Yesterday, Pope Francis’ interview with the Argentine Vivir (a Sunday magazine of the Clarin daily) included 10 tips for how to be happy. Their language is simple, and I believe their applicability is very broad and likely to resonate with believers and non-believers alike. While I think that they are essentially an application of his Evangelii Gaudium to the broad readership of a magazine, the way they are posed largely avoids religious terminology,1 even though they have deep roots in Jesus’ life and teaching.
Even though the 77 minute interview from which they are taken is not available yet, these 10 pieces of advice are contained in the four minute extract that Clarin have already published on their website in Spanish:2
- Live and let live. “Here the Romans have a saying that we can follow like a thread: “Go ahead and let others go ahead too.” Live and let live, that is the first step towards peace and joy.”
- Giving oneself to others. “If one stays still, they run the risk of being selfish. And still water is the first to spoil.”
- Moving like a peaceful oasis. “In Don Segundo Sombra there is a beautiful image of someone who reflects on their own life. He says that as a youth he was a rocky stream that moved everything in its path; as an adult he was a river that moved ahead and that in old age he felt in motion, but slowly like a peaceful oasis [“remansado” in the original]. I would use the image of the poet and writer Ricardo Güiraldes, this last adjective “remansado.” The capacity to move with kindness and humility, the peaceful oasis of life. Old people have this wisdom, they are the memory of a nation. And a nation that does not look after its old people has no future.
- Playing with kids. “Consumerism has lead us to an anxiety about losing a healthy culture of leisure, reading, enjoying art. These days I rarely hear confessions, but in Buenos Aires I used to do that a lot and when a young mum came to me, I asked her: “How many children do you have? Do you play with them?” And it was a question she did not expect, but I said to her that playing with kids is key, it is a healthy culture. It is difficult, parents go to work early and at times return when the kids are already sleeping, it is difficult, but it has to be done.”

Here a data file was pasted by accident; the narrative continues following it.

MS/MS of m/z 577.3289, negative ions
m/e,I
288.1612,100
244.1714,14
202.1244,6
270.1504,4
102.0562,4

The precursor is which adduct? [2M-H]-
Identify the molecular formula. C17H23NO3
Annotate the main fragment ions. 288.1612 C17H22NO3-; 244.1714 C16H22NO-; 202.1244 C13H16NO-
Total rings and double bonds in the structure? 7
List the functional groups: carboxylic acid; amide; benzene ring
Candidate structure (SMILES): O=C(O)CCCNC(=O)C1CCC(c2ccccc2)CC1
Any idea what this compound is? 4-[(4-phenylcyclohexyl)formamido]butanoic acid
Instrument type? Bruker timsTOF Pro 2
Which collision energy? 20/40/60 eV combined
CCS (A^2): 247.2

- Spending Sundays with the family. “The other day, in Campobasso, I went to a meeting between the worlds of academia and the world of labor, and both were demanding Sundays without work. Sunday is for the family.”
- Helping young people find employment. “We have to be creative with their age group. If there is a lack of opportunity, they will fall prey to drugs. And the suicide index among young people without employment is very high. The other day I read, but I don’t trust it because it is not scientific data, that there are 75 million unemployed young people below the age of 25.3 It is not enough to feed them: we have to make up one-year courses for them to learn plumbing, becoming an electrician or a builder. Bringing bread home is what gives you dignity.”
- Looking after nature. “We have to look after creation and we are not doing it. It is one of the greatest challenges we have.”
- Quickly forgetting about the negative. “The need to speak ill of another indicates low self-esteem, in other words: I feel so low that instead of rising, I lower the other. Quickly forgetting what is negative is healthy.”
- Respecting those who think differently. “We may trouble others by our testimony, so that we may both progress in our communication, but the worst that can happen is religious proselytism, which paralyzes: “I dialogue with you to convince you.” No! Each one dialogues from their own identity. The Church grows by attraction, not by proselytism.”
- Actively seeking peace. “We are living in times of many wars. In Africa, wars look like tribal wars, but they are something else. War destroys. And the call for peace has to be shouted. Peace at times gives the impression of stillness, but it is never stillness, it is always an active peace.”
1 Unsurprisingly, but sadly, he has already been criticized for the non-religious terms in which he has expressed his advice, e.g., here.
2 The following, crude translation is mine and follows the interview’s transcript here.
3 In fact the International Labor Organization (a UN agency) places worldwide youth unemployment at 73 million, which supports Francis’ figure. In terms of individual countries, according to government statistics there were "817,000 young people aged 16-24 [...] unemployed in March to May 2014" in the UK. And in Argentina the figure is around the 2.5 million mark according to the Peace Child International NGO, while in the US there were 3.5 million unemployed 16-24 year olds in 2013, according to the ILO. Fact-check: done!